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Timing problem, miscommunication contribute to James Hart graduation cap controversy

When James Hart School eighth graders graduated Tuesday, May 30, Lilliana Ward did not make the walk with her peers because according to school officials, her cap did not meet district graduation dress policy.

According to her mother, LeAnn Osby, the issue was whether Lilliana, who is of Indigenous heritage, could wear a graduation cap adorned with beads by her older sister, Nizhoni Ward. 

Miss Indian Chicago Nizhoni Ward, left, adjusts the tassel on her sister Lilliana's graduation cap. Nizhoni did the beading on the cap herself, but District 161 officials would not grant permission for her to wear it, citing graduation dress rules. (Provided photo by LeAnn Osby)
Miss Indian Chicago Nizhoni Ward, left, adjusts the tassel on
her sister Lilliana’s graduation cap. Nizhoni did the beading
on the cap herself, but District 153 officials would not grant
permission for her to walk in the ceremony while wearing it,
citing graduation dress rules.
(Provided photo by LeAnn Osby)

Lilliana attended the ceremony and wore the special graduation cap, but she did not walk with her classmates to accept her diploma.

Osby said wearing the decorated cap during such an important occasion was part of the traditions of her community.

Part of the problem was timing. 

Osby cited a new state law that will require the State Board of Education to make available to school districts “resource materials developed in consultation with stakeholders regarding a student wearing any articles of clothing or items that have cultural or religious significance to the student if those articles of clothing or items are not obscene or derogatory toward others.”

SB 1446 further states that school districts “may not prohibit the right of a student to wear or accessorize the student’s graduation attire with items associated with the student’s cultural or ethnic identity or any protected characteristic or category identified in the Illinois Human Rights Act, including, but not limited to, Native American items of cultural significance.”

However, Gov. J.B. Pritzker has not yet signed the bill, and when he does, it will go into effect July 1, 2024.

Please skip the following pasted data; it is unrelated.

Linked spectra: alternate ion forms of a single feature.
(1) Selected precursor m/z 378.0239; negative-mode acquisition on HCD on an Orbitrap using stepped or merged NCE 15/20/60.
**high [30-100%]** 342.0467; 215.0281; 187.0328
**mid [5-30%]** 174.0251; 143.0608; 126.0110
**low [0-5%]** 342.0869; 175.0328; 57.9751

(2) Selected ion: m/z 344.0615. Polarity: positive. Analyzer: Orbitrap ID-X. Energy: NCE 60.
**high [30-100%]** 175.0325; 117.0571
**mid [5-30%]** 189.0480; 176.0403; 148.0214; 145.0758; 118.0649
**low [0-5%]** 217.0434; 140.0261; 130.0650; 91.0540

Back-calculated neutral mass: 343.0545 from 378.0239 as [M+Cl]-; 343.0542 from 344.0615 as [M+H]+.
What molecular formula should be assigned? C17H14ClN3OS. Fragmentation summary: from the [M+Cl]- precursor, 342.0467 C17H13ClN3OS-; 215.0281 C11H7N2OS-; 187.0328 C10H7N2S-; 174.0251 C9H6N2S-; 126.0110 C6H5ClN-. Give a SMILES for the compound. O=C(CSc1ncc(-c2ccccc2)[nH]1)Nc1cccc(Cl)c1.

In a statement from District 153, officials said SB 1446 can’t be applied in this case because it isn’t in effect.

“As stated in communications to eighth-grade graduates and families, there is a dress code to participate in the James Hart graduation ceremony that includes wearing the school-issued cap and gown,” officials said in the statement.

Nizhoni and her mom acknowledged the law doesn’t technically apply yet, but they thought the situation could have been an opportunity for the district to show its support for Native Americans.

“They could have turned it around and been like, ‘We could be one of the first schools to acknowledge this even though it’s not signed yet,'” she said. “That’s why I was upset.”

Nizhoni currently serves as Miss Indian Chicago, which provides her opportunities to represent the Indigenous community in the region. She said she has given presentations on native culture several times locally, including this year at James Hart School.

After district administrators made their decision about the cap, Nizhoni decided to attend the ceremony in her Miss Indian garb.

“I was in my crown and sash, so I stood out amongst the crowd,” she said. “I did that for a reason, to show that not only was I there representing my sister but also the native community as well.”

The other factor contributing to the situation was miscommunication. 

Nizhoni contacted both James Hart Principal Kimberly Johnson and district Superintendent Scott McAlister on Tuesday to request permission for Lilliana to wear the cap.

After both administrators declined to grant permission, Johnson later tried to contact the family to discuss the issue but was unable to reach anyone, according to the statement.

Osby said that she and Nizhoni missed calls from Johnson as they were preparing to attend the ceremony.

“Homewood School District 153 proudly supports students in their religious beliefs and complies with laws that are in effect,” officials said. “It is unfortunate that this situation evolved as it did. We feel strongly that this could have been avoided had proper notification been given to the district for us to respond.”

Osby said she spoke out about the situation online in an effort to educate the district and the community about the importance of regalia.

“We have to fight to wear our regalia,” she said. “People think it’s a costume when this is our culture.”

“This isn’t decoration to us,” Nizhoni said. “This is who we are.”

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